By Richard Umbers
Preparing a Business Continuity Plan (BCP) is a familiar exercise for any well- run businesses. Many companies may also employ scenario planning tools or roleplay, and may conduct a Risk Analysis, often overseen by a non-exec Board, to prepare the business for unforeseen events. While the process itself may have been useful, very few firms would have contemplated even a worst-case scenario to equate with recent events.
A reality in which for some businesses’ revenue fell virtually overnight to zero yet rent, labour and interest costs remained. While external support from government, landlord or other creditors may assist, such support can only be short term.
Yet it is impossible to generalise, as other retail businesses face a crisis of another kind, that of unprecedented demand, and constrained capacity to fulfill. This would include the retail of essential services such as food and some pharmaceuticals, but also discretionary goods linked to remote working – Home Office supplies, electronic goods, but also DIY and garden supplies.
Post the Global Financial Crisis (GFC) consumer confidence and spending levels did not recover immediately, and consumer behaviour change was in many areas permanent. Ecommerce penetration rose during the GFC for example, and higher online growth rates were sustained for several years post the crisis. This situation is likely to be replicated in the wake of the current crisis. From a societal as well as economic perspective it is important to re-ignite retail and hospitality.
Notwithstanding the positive signalling effect of busy shopping strips or malls to restore confidence, the retail sector alone represents almost 10% of the working population, rising to more than 15% if the Accommodation and Food Services sector is included. Employees are disproportionately skewed towards the most vulnerable members of society, many living pay check to pay check.
Retail and hospitality employees are consumers too, spending a high proportion of their total income and thereby offering an efficient mechanism for spreading stimulus across other sectors. Retail and hospitality should play a leading role in the recovery phase.
In times of crisis we look to government for practical leadership, and the current framework utilising restriction ‘levels’ is a useful tool to guide businesses in their planning. Yet businesses need to supplement this with their own action plan to aid recovery, tailored to their own circumstances, or they face the even greater risk of an expectation of being fully open, but without the foot traffic and revenue to support the cost base. In time this will be exacerbated as government subsidy and other support payments are wound back. Many businesses may have backstock of out of season or dated inventory, which will prove difficult to sell at full margin, and firms may not have had the opportunity or means to purchase new season stock.
Such a recovery plan must of course include practical risk mitigations such as taking steps to maintain social distancing or offering hand wash facilities. It should also include actions to reduce costs, as well as cost effective measures to boost near term revenue, with the objective of ensuring positive cashflow. Some businesses may even find themselves better off closed for a longer period than to resume trading without the breakeven foot traffic.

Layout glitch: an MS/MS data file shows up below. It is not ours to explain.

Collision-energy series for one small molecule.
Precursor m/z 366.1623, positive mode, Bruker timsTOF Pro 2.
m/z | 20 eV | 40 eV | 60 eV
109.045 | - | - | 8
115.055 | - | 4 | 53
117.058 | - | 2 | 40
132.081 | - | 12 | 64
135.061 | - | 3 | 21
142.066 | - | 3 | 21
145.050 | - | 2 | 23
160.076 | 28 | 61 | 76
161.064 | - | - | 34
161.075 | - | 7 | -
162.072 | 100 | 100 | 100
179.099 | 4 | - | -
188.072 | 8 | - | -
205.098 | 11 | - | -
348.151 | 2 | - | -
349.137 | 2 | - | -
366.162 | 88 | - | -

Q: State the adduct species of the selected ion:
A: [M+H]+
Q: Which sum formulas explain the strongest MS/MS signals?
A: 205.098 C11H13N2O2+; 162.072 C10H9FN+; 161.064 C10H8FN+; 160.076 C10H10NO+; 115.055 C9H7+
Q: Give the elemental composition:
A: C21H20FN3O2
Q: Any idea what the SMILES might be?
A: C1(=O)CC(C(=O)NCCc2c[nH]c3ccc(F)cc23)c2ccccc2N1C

However, real consideration should be given to planning further into the future, adjusting the business model ahead of sustained changes in consumer behaviour. This broader ‘pivot’ to deliver longer term sustainability may include such options as upgrading online operations, offering home delivery, or even an entirely new product suite. Some businesses have the ability to evolve gradually over time, but real and fundamental change is often rapid and spontaneous, often prompted by necessity or crisis. As the adage goes, ‘never waste a good crisis’ – to rethink the fundamentals.
Retail and hospitality should play a key role in the recovery phase, offering the opportunity for societal as well as economic benefits, which extend beyond the sector. The scope and scale of the sectors’ contribution will depend in large part on the government recovery plan and for example, on mechanisms such as the Jobkeeper payments. Businesses themselves however also play a critical role through their own proactive planning for their own survival and growth, both through short term initiatives, as well as by grasping the opportunity for innovation and re-invention to secure their long-term viability.
Richard Umbers is an experienced CEO and Board member, across the Retail and Logistics sectors, with particular expertise in eCommerce, digital and in leading major change in times of uncertainty. He was until recently based in Germany employed as a senior executive in supermarket retailer Kaufland’s International division, and prior to that held the role of CEO and MD at Australian department store chain Myer. Richard was previously the CEO of StarTrack and also held other MD and GM positions at Woolworths both in Australia and New Zealand, and at Aldi in the UK and Republic of Ireland.